What Do I Need To Know About Maternity Leave?

Posted by | April 14, 2019 | LENS, Lifestyle, Pregnancy Health | No Comments

The first few weeks/months of a child’s life are a wonderful time. The mother and father finally get to know the baby that the mother has been carrying around for 9 months. You want to spend all the time with your newborn. In order to do so, it’s necessary to understand the rules surrounding maternity leave. How long can you take off? Do you get paid? Can you be fired from you job? These are all questions that someone has asked at some point. Let’s take a look at maternity leave considerations.

Maternity leave rules and laws are largely a patchwork of state regulation.  Before 1993 and passage of The Family Medical Leave Act (FMLA) there were essentially no national rules governing maternity leave.  At that time, during the Clinton Administration, the FMLA finally guaranteed women the right to 12 weeks off of unpaid leave after delivery.   However in order to qualify, a woman must be employed for at least 1250 hours over the last twelve months at the same firm.  Plus the firm must have more than 50 employees.  Under these circumstances, the mother is assured of having a job when she returns to work after being off twelve weeks.

However, there are many state laws that also determine the level of maternity leave benefits.   The states of Washington, New Jersey and California have maternity leave laws that require private employers to provide some fraction of salary as financial assistance while the mother is on maternity leave.  In other states maternity leave benefits qualify the mother for disability so that she may be able to get temporary disability benefits.  This usually depends in a large part on the employer.  Larger companies frequently have disability policies that individual employees can elect as part of their benefits package.  If you are covered by such a policy you can use your child’s birth as a qualifying episode of disability.  You can then collect benefits according to the policy.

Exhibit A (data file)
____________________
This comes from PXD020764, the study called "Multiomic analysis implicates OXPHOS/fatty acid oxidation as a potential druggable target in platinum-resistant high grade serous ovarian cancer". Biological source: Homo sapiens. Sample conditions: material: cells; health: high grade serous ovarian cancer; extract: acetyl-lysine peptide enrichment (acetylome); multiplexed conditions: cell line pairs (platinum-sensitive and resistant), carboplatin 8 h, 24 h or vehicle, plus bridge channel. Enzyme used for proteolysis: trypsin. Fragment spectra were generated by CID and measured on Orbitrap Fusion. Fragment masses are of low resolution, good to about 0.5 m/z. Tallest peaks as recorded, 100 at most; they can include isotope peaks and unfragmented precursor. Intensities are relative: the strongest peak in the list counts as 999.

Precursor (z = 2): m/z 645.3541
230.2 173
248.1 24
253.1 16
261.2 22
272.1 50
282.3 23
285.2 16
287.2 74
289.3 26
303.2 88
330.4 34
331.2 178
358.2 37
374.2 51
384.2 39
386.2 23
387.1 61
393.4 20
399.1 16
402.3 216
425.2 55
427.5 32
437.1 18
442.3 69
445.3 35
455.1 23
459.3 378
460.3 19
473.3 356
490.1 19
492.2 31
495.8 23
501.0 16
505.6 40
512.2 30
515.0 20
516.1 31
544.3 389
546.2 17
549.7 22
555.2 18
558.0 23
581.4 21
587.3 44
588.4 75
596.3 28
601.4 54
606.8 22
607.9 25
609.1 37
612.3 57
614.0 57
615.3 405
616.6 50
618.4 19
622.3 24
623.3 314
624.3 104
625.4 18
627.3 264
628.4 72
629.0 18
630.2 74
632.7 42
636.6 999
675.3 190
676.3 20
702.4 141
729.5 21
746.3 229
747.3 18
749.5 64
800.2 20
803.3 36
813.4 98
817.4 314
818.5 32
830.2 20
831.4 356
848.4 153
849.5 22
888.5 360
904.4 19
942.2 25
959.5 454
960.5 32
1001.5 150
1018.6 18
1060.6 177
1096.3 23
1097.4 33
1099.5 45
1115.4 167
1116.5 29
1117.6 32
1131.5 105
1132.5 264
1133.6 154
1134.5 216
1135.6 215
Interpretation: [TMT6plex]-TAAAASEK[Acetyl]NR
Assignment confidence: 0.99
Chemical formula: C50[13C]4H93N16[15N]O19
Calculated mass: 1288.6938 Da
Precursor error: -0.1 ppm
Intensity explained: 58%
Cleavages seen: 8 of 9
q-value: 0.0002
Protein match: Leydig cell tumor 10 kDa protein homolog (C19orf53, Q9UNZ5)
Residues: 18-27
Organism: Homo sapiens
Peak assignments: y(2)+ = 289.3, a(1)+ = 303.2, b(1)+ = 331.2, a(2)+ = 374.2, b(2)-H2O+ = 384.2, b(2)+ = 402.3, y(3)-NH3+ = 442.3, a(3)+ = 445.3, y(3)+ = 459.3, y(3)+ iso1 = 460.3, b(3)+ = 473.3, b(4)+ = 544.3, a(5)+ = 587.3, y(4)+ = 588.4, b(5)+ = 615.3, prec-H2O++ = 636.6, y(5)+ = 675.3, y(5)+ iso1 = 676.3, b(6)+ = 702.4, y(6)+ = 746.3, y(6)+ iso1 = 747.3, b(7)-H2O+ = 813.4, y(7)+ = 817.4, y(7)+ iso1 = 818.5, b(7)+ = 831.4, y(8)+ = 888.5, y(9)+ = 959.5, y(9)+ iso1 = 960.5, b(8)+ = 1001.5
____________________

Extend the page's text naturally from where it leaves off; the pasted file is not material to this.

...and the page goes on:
To truly understand the particulars of the situation in your state and within your company it is a good idea to contact the person in charge of human resources at your place of employment.  If you are covered by a company sponsored disability policy make sure you have a copy of it and read it.  Every policy varies.  Some may pay as soon as you are on maternity leave, others may not pay until you have been out for a number of weeks.  You will want to know how maternity leave will affect your medical insurance premiums.  If you are responsible for some of your premiums each month, how will they be paid while you are out.

Many states have now passed laws that require your employer to provide you with a private area where you can nurse your baby or pump breast milk for feeding your child at home.   This is a very good idea because it makes it easier for mothers to breast feed.  We know that breast feeding improves the long term health of your baby.  Giving mothers the legal right to breast feed at work, along with guaranteed maternity leave, are steps in the right direction for improving the health of the nation’s children.

Because each state, company, and short term disability policies vary so much there is not a one size fits all answer to the question of maternity leave benefits.  Most women will qualify for 12 weeks unpaid leave and many, depending on the state where they are employed and the company they work for, will qualify for greater maternity benefits.  However make sure you talk with your company human resource officer to get a full explanation of your maternity benefits.  A final good rule of thumb is that the bigger the company the more comprehensive the benefits.  If you are working for a company with less than 50 employees you probably have few maternity benefits.  Under these circumstances, the best thing to do is to negotiate and reach an understanding personally with your employer.

Because there are so many variables to maternity leave, state-by-state, be sure to understand your maternity leave options well before your baby is due. Talk with your employer. Even if you’ve had a child in the past, you never know if the laws and policies have changed. It’s always good to know what your options are so when the baby comes, you can focus on your new-born child.

[Image Credit: Parentables, Telegraph UK]
Dr. Mark Gostine

About Dr. Mark Gostine

A physician for more than 30 years. He is a proud father of four and a grandfather of two. The announcement of his daughter Emily’s first pregnancy and the joy of his first grandchild, were major turning points in his life. They became the inspiration for babyQ. From then on, he wanted to dedicate his clinical knowledge and energy to helping young women have healthier pregnancies and better babies. Voted one of the best 100 doctors in his field in America, Dr. Gostine is a practitioner of nutrition who creates health education modules for his patients. He, along with Dr. of my children,” he says. “My hope is that young mothers and fathers everywhere will give their children the best start because it is so much better to prevent disease early than treat it later.” Dr. Gostine, a native of Michigan, received his medical degree from Wayne State University College of Medicine in Detroit, and is Board Certified in both anesthesiology and pain management. He completed his undergraduate studies and his medical residency in anesthesiology at the University of Michigan, Ann Arbor, followed by a pain management fellowship at the Kansas City Consortium in Missouri. Currently President of Michigan Pain Consultants and Founder of ProCare Systems, he is based in Grand Rapids, Michigan.